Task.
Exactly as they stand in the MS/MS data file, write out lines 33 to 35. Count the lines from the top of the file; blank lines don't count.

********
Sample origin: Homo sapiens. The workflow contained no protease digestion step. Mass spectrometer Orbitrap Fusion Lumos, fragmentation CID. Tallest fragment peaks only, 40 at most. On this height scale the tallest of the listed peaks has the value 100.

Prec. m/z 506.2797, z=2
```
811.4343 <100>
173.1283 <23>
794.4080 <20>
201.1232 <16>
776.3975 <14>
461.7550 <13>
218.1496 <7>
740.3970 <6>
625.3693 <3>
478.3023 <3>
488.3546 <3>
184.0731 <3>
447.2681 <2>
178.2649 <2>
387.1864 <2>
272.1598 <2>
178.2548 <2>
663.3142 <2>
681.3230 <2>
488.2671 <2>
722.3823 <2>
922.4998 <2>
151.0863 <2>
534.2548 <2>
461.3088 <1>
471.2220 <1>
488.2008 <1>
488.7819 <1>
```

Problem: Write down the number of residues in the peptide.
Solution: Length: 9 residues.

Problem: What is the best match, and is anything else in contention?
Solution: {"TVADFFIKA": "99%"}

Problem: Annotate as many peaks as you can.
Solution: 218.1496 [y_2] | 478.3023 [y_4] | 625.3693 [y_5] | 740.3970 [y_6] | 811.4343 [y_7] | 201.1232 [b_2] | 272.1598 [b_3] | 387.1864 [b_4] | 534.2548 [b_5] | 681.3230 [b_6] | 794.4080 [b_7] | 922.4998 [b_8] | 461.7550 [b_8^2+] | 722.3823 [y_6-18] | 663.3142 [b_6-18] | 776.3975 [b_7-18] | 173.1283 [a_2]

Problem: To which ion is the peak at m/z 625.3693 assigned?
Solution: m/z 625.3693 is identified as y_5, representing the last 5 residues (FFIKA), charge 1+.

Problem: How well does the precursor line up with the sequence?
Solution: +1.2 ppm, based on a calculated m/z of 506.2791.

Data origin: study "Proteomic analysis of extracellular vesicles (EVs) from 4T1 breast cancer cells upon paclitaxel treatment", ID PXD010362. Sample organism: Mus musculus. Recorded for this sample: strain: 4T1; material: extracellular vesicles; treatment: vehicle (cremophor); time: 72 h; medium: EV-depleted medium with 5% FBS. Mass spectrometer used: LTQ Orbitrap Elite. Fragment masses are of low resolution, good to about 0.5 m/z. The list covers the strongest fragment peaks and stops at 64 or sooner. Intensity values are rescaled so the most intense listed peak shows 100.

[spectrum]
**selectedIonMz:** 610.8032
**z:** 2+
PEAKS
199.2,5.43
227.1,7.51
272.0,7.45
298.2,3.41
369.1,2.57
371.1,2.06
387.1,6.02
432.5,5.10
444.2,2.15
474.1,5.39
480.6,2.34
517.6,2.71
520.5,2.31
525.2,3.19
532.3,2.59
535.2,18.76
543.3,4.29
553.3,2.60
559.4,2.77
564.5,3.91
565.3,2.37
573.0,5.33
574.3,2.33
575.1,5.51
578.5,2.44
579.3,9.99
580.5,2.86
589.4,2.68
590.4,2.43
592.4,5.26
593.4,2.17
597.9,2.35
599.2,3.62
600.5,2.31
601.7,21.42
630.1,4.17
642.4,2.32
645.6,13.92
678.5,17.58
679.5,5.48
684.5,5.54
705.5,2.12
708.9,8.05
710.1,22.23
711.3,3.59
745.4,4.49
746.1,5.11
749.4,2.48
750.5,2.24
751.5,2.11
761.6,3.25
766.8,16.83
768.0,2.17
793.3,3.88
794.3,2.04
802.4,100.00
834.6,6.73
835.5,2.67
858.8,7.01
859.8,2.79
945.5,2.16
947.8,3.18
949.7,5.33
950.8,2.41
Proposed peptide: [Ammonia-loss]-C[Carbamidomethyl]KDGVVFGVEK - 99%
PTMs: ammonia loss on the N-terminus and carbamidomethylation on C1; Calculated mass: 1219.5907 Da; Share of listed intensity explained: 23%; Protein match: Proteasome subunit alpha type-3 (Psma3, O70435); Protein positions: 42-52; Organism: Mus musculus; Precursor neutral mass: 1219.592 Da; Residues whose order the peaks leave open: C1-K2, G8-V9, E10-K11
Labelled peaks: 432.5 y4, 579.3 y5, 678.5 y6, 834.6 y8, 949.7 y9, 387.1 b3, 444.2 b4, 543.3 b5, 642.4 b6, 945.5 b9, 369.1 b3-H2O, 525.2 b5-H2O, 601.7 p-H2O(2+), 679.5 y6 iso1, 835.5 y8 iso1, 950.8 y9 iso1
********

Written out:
Problem: Write down the number of residues in the peptide.
Solution: Length: 9 residues.

Problem: What is the best match, and is anything else in contention?